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A Key Into the Language of America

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Originally published  1643
Author  Roger Williams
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Similar  Roger Williams books, Other books

A key into the language of america

A Key into the Language of America (also known as A help to the Language of the Natives in that part of America called New England) is a book written by Roger Williams in 1643 describing the American Indian languages in New England in the 17th century, largely Narragansett, an Algonquian language. The book is the first study of an Amerindian language in English.



Author Roger Williams was a Puritan who was banished from Massachusetts and founded Rhode Island. He believed that the king had no right to grant title to Indian lands without their permission. He interacted extensively with the Narragansett and Wampanoag tribes as a missionary, friend, and trader. He extolled many parts of Indian culture as superior to European culture, and he wrote a complementary poem at the end of each chapter within the book. According to J. Patrick Cesarini, Williams also published the book to rebut Massachusetts' distorted claims about the first Indian conversions to Christianity (particularly that of Wequash Cooke, a Pequot in Connecticut) and to thereby halt Massachusetts' moral claims to Rhode Island's territory. Williams' friend Gregory Dexter printed the book in London, England, and the publication brought Williams much public attention.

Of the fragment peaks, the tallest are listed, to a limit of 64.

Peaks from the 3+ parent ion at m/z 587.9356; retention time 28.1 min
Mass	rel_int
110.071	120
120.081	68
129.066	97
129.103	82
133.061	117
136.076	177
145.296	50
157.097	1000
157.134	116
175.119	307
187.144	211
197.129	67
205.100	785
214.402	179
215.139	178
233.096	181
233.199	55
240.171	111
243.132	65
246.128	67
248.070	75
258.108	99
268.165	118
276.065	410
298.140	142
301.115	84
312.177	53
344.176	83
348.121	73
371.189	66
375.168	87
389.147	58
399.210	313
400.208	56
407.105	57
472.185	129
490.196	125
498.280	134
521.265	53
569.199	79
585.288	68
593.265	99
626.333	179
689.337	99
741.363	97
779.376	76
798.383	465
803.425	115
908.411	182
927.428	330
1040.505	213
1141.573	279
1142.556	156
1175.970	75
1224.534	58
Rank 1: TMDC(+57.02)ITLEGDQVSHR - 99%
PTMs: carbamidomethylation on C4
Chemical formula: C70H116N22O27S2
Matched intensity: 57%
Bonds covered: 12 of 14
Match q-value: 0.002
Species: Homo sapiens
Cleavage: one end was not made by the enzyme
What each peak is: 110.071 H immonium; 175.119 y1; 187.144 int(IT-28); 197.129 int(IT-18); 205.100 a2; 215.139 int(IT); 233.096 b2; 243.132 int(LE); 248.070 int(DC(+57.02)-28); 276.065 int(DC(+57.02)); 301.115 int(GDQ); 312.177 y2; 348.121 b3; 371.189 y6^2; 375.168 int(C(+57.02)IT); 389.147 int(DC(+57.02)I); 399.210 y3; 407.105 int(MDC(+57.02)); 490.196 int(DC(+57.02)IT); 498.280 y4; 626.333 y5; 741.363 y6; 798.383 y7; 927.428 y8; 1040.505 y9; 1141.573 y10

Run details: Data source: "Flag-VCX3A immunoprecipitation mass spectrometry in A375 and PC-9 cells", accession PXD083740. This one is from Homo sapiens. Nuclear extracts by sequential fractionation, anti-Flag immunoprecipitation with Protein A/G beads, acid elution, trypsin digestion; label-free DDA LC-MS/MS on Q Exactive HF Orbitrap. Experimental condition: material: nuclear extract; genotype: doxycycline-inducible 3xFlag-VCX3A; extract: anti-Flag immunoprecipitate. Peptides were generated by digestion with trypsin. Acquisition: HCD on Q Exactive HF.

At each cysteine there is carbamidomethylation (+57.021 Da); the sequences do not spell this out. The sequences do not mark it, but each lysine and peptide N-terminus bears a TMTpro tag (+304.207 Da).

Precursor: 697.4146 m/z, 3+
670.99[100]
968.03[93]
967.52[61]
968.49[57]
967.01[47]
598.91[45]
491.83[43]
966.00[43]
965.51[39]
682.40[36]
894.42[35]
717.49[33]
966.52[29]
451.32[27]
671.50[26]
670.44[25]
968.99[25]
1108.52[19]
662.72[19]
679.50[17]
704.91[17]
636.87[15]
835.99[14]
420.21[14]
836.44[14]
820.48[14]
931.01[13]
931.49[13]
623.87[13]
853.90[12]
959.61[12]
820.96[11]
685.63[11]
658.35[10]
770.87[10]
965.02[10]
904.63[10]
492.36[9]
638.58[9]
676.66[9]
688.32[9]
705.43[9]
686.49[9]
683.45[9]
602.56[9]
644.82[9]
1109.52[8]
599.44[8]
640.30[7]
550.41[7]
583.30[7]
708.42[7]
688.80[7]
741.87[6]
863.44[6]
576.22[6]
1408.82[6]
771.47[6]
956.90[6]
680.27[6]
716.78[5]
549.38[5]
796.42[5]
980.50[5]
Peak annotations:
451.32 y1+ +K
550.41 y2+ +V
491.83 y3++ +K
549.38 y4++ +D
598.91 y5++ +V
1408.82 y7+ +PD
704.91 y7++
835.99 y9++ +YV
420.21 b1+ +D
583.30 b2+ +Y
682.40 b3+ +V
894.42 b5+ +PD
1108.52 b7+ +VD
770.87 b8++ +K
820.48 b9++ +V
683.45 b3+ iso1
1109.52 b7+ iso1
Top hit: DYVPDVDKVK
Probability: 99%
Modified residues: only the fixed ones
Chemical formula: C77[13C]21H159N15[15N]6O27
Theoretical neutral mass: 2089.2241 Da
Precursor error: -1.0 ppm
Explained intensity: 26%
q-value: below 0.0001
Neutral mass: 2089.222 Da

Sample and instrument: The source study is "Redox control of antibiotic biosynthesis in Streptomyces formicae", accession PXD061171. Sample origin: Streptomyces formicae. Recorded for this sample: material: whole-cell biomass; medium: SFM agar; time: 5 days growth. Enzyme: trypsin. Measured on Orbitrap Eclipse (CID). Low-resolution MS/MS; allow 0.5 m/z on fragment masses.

Notable words

The book helped to popularize and introduce numerous American Indian loan words into the English lexicon, including:

  • Moccasin
  • Moose
  • papoose
  • powwow
  • quahog
  • squash (askutasquash)
  • squaw
  • succotash
  • References

    A Key Into the Language of America Wikipedia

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